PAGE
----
Photos and review: Phil Lesh and Friends at the 1stBank Center, Day 1 - Reverb

Live review: Phil Lesh and Friends @ the 1stBank Center, Day 1

If a man is measured by his friends, Phil Lesh is a giant.

Thursday’s reunion of Phil and Friends – the first for Colorado in five years – at the resonant 1stBank Center proved that. With jazz luminary John Scofield fueling introspective riffs and furious Joe Russo commandeering rhythm, the thunderous Lesh captained an all-star throwdown Thursday.

From Warren Haynes’ discoed “Shakedown Street” opener to Jackie Greene’s take on the Who’s “Magic Bus” to Scofield’s opulent adornment of “Fire” and “Wharf Rat,” Lesh culled some rich jamming from his friends with subtle-to-fiery dollops of deep end.

Piercing through three guitarist’s watch-this showmanship was Russo’s vicious drumming. The Grateful Dead employed two drummers to hammer dense rhythms on songs like “Fire.” Russo – his sticks a blinding whir of superfluity – should be earning double pay each night.

As Scofield eased into a jazzy spin through Haynes’ moving reincarnation of Jerry’s “Standing on the Moon,” Russo’s explosive detonations prodded the guitar maestro into an ascendant riff that quickly enticed the entire crew into a six-way crusher. “Standing,” with Haynes crooning “Somewhere in Colorado” at the song’s apex, saw the soulful Haynes and jazz-centric Scofield jamming in unexpected unison, a rarity for the night.

Haynes, a stalwart by Lesh’s side whether the band be Furthur or Friends, can rock the Jerry riffs like few others. Scofield, who last sat in the Phil’s circle of pals back in 2006, often serves as more of a horn section, dropping occasional yet transcendent melodies atop Haynes and Greene’s bluesy licks. It seemed difficult for the two sounds to truly merge, with Scofield either forcing blues (like in fallen Dead keyman Brent Mydland’s “Just a Little Light”) or Haynes awkwardly venturing into a jazz odyssey in “The Other One.”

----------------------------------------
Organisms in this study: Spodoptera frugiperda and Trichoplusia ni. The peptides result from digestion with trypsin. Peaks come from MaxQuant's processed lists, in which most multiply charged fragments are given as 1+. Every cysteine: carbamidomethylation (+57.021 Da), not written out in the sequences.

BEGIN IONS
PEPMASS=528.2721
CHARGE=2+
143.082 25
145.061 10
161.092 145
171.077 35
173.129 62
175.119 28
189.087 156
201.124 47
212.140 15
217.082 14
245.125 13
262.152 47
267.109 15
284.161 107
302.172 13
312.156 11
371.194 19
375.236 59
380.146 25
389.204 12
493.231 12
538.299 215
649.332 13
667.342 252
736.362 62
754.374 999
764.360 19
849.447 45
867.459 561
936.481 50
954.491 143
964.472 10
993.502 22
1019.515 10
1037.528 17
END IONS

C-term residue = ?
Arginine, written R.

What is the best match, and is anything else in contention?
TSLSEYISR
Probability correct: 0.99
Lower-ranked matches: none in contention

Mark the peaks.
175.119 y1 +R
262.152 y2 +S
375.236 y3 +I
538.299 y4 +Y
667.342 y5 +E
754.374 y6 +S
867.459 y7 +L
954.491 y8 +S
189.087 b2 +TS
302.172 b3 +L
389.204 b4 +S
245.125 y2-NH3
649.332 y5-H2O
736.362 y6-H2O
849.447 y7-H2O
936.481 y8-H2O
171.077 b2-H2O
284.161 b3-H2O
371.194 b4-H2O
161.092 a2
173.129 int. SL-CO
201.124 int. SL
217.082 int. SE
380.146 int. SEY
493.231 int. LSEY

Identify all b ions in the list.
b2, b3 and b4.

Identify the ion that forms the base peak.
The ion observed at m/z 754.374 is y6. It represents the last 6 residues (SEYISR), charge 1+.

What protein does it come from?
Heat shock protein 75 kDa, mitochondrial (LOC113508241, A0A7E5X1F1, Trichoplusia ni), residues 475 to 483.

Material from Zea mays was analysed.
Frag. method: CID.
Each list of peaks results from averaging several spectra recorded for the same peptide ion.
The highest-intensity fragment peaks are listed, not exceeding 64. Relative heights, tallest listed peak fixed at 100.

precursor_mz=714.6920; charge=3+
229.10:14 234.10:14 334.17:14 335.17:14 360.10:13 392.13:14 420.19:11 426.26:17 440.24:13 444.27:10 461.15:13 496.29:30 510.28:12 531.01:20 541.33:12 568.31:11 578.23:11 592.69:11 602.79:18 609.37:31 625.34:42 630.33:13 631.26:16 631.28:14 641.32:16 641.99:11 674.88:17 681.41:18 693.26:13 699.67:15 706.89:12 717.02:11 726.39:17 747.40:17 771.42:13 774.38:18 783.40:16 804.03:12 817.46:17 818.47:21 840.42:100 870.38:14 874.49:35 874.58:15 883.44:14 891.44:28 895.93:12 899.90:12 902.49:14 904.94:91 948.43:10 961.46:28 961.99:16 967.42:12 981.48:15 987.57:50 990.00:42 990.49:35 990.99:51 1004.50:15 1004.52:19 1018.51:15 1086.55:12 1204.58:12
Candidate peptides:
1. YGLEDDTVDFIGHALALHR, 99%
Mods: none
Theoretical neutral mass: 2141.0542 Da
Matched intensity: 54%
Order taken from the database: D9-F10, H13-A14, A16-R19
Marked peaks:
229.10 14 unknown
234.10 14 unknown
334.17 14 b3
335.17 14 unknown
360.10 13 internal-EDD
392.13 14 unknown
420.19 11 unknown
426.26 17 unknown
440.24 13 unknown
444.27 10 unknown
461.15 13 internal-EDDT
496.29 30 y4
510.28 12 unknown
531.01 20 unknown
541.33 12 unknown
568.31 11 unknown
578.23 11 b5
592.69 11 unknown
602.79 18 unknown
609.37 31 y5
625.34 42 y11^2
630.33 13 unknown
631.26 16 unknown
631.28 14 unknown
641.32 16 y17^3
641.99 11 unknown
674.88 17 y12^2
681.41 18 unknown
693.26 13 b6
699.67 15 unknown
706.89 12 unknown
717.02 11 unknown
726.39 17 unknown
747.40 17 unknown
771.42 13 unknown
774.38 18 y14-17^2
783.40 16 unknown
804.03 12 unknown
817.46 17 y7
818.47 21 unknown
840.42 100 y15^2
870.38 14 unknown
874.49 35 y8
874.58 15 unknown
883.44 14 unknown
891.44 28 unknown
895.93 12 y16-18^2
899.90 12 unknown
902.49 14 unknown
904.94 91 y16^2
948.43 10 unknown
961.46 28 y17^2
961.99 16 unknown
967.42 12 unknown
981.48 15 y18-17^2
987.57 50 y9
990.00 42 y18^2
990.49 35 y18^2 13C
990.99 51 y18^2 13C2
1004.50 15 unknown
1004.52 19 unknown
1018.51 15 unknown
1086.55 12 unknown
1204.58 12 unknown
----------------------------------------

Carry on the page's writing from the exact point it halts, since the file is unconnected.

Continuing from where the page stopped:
In Jerry’s tender “Wharf Rat,” Haynes and Scofield found common ground under Jeff Chimenti’s ripe keywork, not quite marrying their riffs but overlapping each other’s elastic jams. But shortly after Lesh steered them into a supremely funky “Slipknot!” and a crushing “Franklin’s Tower,” the jazz-blues duo were in lockstep, tickling each other’s feathery jams with their own sounds.

Closing the show with his well-worn but appreciated speech on the importance of becoming an organ donor, Lesh, who is alive thanks to a 1998 liver transplant, said 1stBank was “a great sounding place.” Fronting a 10-foot bass stack, Lesh’s sound was cavernous Thursday, driven by a furious drummer and peppered with spice from two virtuosos on guitar. With two more nights – tickets are still for sale – Phil and Friends’ one-off stand in Broomfield seems on track for one of the crew’s best.

Set 1

Shakedown Street>
Dire Wolf
Tennessee Jed
Pride Of Cucamonga
Doin’ That Rag
The Wheel>
Standing On The Moon
Just A Little Light

Set 2

Scarlet Begonias>
Fire On The Mountain
Rollin’ And Tumblin’>
Cryptical Envelopment>
Magic Bus>
The Other One>
Wharf Rat>
Help On The Way>
Slipknot!>
Franklin’s Tower

Encore:

Donor Rap
Not Fade Away

*1st Rollin’ And Tumblin’

Full review and photos of Day 2

Full review and photos of Day 3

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Jason Blevins is a strange dancer, but that has never stopped him.

Nathan W. Armes is a photojournalist and commercial photographer based in Denver, Colorado. His portfolio can be viewed here. Follow him on Twitter @ Nathan_Armes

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  • Ghostwriter

    “Haynes, a stalwart by Lesh’s side whether the band be Furthur or Friends, can rock the Jerry riffs like few others”- Um, no.
    Haynes is not a member of Furthur (the John “Fake Jerry” Kadlecik from Dark Star Orchestra holds that dubious distinction). And Haynes’ efforts to “rock the Jerry riffs” are largely limited to playing stock blues licks through an auto-wah (the so-called “Jerry sound) and memorizing the meldoy lines from GD songs.

    Warren Haynes is one of the worst things that was foisted upon the post-Garcia Gratfeul Dead scene. His pedantic playing is exceeded only by his paint-by-numbers vocal stylings. Garcia was a true original, merging rock, folk, and blues with a jazz-tinged improvisational sensibility. Haynes is, at best, an imitator.  

    • Theguest

      What about the fact that Phil does play with Warren all the time?  Even the rest of the Dead invite him on tours.  I would imagine they know more about what’s good for their music than you do.

      Plus, you didn’t use the word “pedantic” correctly.  As such, your post is as ostentatious as you imply Warren’s playing to be.